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Marc Dion: Loyalty holds and hurts Fall River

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OK, so, Fall River recalled Jasiel Correia, currently awaiting trial, but then a small minority of voters, deaf to everything but loyalty, elected him.

That’s because Fall River recall ballots have two parts. The first part allows you to fix your mistake. The second part allows you to make the same mistake again.

Nothing has ever been so intelligently designed as the Fall River recall ballot because it is pitched directly at people who have been making the same mistakes forever.

New York thinks this is funny. Boston thinks it’s funny. Only in Fall River do we see it as anything related to the possible business of running a city.

But we don’t believe in running a city, not really. What we believe in is politics, jab and right hand, backbite and backstab, rumor and innuendo and the kind of loyalty one can normally elect only from dogs.

Right now, Fall River’s voters look like the biggest pack of dimwitted hillbillies ever to live in a state known to outsiders as the cradle of the American Revolution and the home of Harvard University.

We’re forever complaining that Boston doesn’t “care about” or isn’t “listening to” Fall River, despite the river of state money that keeps the city from having to run its high school in an open field.

The wonder is that the state trusts us with anything more than $20.

Seriously. If you looked at the results of the recall election, would YOU send us other people’s tax money?

Is it funny? Of course, it’s funny! It gets less funny when I write a check for my property taxes, but even then I can muster a giggle.

That’s the real legacy of Fall River, the ability to laugh our way through the endlessly stupid political scenarios we give life to with our endless misplaced loyalty.

In the last few elections, two of them provoked by a recall, we’ve done our best to give our loyalty to some dog of a candidate about whom we knew nothing.

What does the guy do for a living? Where does he live? Is he married? Has anybody ever SEEN his wife? What does he believe? Does he have ANY relevant experience? How come no one ever heard of the guy until three months before the election?

That’s why Jasiel Correia, currently awaiting trial, finished first on the “make the same mistake again” portion of the recall ballot. We knew too much about the other candidates. Even last place finisher Erica Scott-Pacheco could point to a place of employment, and Paul Coogan, Kyle Riley, and Joe Camara all have houses, families, and clearly traceable careers.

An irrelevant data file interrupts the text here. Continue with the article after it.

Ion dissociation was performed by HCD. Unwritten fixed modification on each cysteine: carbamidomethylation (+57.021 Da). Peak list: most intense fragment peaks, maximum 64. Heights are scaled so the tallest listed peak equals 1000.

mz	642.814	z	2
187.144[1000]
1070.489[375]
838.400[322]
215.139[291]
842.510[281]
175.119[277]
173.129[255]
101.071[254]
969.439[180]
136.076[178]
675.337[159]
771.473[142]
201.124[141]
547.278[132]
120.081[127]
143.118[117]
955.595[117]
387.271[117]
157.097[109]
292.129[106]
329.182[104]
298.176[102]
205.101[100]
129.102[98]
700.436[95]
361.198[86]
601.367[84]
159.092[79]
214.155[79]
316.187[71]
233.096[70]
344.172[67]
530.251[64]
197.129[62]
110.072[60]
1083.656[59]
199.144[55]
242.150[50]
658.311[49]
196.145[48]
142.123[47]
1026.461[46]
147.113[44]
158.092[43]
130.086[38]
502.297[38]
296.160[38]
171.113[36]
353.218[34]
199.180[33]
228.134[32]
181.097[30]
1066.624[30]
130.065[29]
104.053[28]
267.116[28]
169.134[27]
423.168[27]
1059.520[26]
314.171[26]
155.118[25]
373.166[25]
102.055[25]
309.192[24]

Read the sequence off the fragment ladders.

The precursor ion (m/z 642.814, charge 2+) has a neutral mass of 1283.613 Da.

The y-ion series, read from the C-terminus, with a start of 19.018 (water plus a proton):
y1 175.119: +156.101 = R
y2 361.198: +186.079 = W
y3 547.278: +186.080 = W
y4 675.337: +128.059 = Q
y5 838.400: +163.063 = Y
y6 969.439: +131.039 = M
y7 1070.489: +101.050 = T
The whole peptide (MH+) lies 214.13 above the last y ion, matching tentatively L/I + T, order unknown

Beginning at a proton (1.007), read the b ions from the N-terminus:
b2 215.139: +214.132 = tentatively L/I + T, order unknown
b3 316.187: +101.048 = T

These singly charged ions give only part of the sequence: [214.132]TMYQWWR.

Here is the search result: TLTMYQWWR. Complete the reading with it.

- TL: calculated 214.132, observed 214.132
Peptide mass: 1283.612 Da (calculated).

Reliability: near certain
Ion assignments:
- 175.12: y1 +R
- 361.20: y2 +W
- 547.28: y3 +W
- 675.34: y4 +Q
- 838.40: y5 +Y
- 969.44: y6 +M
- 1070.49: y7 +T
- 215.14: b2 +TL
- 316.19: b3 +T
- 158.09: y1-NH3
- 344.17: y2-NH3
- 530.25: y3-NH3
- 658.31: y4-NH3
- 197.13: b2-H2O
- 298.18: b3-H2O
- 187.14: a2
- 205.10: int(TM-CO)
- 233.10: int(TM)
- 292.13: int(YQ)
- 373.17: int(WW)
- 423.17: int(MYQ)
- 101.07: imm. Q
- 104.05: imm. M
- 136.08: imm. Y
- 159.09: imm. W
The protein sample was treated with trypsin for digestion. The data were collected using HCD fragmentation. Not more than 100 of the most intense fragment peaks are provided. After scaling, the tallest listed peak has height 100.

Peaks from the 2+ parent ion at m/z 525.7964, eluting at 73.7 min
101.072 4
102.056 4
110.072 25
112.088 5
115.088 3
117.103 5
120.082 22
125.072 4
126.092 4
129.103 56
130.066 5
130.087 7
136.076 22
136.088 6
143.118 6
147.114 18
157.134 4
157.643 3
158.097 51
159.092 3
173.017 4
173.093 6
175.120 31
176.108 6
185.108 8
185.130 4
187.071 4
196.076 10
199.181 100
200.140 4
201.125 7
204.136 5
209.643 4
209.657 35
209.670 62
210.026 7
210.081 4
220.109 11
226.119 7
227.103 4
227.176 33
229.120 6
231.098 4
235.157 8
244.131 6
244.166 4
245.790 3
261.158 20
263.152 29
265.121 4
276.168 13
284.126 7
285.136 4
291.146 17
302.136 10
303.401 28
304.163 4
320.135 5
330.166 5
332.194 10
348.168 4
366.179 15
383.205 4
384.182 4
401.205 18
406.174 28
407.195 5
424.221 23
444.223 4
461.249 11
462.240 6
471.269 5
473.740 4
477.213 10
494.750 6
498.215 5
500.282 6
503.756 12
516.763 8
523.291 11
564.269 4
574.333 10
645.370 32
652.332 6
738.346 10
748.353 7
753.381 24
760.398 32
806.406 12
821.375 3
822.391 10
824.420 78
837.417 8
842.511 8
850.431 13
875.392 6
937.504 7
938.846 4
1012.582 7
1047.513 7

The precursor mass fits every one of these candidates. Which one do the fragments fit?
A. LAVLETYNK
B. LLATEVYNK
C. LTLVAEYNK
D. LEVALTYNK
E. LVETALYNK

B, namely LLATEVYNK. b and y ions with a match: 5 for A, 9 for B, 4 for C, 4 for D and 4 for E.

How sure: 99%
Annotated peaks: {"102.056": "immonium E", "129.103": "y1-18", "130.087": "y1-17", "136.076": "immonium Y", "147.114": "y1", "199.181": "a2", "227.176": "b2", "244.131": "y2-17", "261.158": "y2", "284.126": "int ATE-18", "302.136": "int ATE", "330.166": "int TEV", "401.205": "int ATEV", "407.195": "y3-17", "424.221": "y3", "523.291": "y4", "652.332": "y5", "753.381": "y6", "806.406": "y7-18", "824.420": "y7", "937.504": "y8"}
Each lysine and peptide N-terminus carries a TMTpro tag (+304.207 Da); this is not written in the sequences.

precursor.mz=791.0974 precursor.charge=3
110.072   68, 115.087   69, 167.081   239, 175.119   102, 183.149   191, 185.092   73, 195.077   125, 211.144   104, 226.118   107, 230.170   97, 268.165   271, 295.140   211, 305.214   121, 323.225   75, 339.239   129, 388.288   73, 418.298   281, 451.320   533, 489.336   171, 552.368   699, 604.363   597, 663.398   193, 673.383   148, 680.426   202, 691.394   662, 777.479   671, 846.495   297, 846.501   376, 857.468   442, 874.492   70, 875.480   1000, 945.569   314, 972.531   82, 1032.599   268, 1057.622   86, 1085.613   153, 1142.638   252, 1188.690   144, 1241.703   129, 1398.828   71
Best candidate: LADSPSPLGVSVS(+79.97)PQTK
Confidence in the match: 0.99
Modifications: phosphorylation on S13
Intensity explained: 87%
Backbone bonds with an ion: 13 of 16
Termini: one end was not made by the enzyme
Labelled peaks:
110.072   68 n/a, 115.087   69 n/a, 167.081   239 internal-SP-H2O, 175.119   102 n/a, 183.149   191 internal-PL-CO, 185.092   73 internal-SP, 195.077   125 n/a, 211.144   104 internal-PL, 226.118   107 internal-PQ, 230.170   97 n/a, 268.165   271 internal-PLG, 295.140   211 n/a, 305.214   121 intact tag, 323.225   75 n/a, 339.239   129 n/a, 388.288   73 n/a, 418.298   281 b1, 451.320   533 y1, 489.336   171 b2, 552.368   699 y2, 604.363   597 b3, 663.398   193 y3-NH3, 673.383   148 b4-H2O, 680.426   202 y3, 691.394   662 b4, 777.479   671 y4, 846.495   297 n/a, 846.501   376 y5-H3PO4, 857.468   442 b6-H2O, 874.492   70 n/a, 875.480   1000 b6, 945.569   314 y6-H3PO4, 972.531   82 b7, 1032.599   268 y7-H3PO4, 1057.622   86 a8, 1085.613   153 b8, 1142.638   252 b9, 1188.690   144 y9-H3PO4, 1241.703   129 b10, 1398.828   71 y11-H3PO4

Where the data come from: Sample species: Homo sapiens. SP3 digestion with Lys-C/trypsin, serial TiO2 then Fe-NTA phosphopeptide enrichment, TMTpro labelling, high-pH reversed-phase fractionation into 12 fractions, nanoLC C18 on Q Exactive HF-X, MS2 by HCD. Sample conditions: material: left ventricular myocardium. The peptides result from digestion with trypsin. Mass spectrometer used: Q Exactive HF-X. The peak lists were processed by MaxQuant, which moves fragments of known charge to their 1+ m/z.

We don’t like to know too much about our mayoral candidates. We’re scratch ticket people. We like to take a chance. The odds on an unknown mayor are about as good as they are on a scratch ticket, but we figure we’ll hit big if we buy just ONE more.

Sadly, we are very close to losing the rent money, or at least that portion of the rent not paid by the state.

A column in The Boston Globe asks what Fall River did to deserve this mess.

Are they kidding?

We did everything we could to facilitate this mess, to buy this mess, to give this mess our class ring and make out with it under the bleachers. We adopted a city charter that practically guaranteed we’d get in this mess sooner or later

And then, like political veteran Joe Camara resigning from the Durfee Building Committee because of “revenge politics,” we were horrified, just horrified to find out that our nasty, personality-driven politics has produced a punchline for the whole country to enjoy.

You want to know why we have these problems in Fall River? It’s because we make them in Fall River. Like the slogan says, “Make It Here,” and we do, every day.

Jasiel Correia, currently awaiting trial, isn’t a disease. He’s a symptom, a symptom of the terrible loyalty that holds and hurts Fall River, and forever leaves us waiting for the state’s next handout.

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1 Comment

1 Comment

  1. Patrick Vincent

    March 16, 2019 at 5:36 pm

    Ranked-choice voting is a better representation of the voice of the people.

    If we had that system, the mayor would very likely not have been re-elected after the recall because the “other choice” wouldn’t have been split six ways to Sunday.

    I see it happen in every election where people go with the ‘wasted vote’ option, voting for their favorite (but underdog) candidate, and then making their second-favorite lose to the least favorite.

    Our democratic elections are supposed to reflect our will. Instead, it fails by splitting our values where it shouldn’t.

    I don’t think it’s fair to put too much stink on the Fall River voters since when the choice was clear to recall, they did. The majority of voters did NOT have the loyalty you’re speaking of.

    The voting system we have in place is just highly ineffective at representing our choices when it easily could.

    That should change.

    That’s what you should be more disappointed by.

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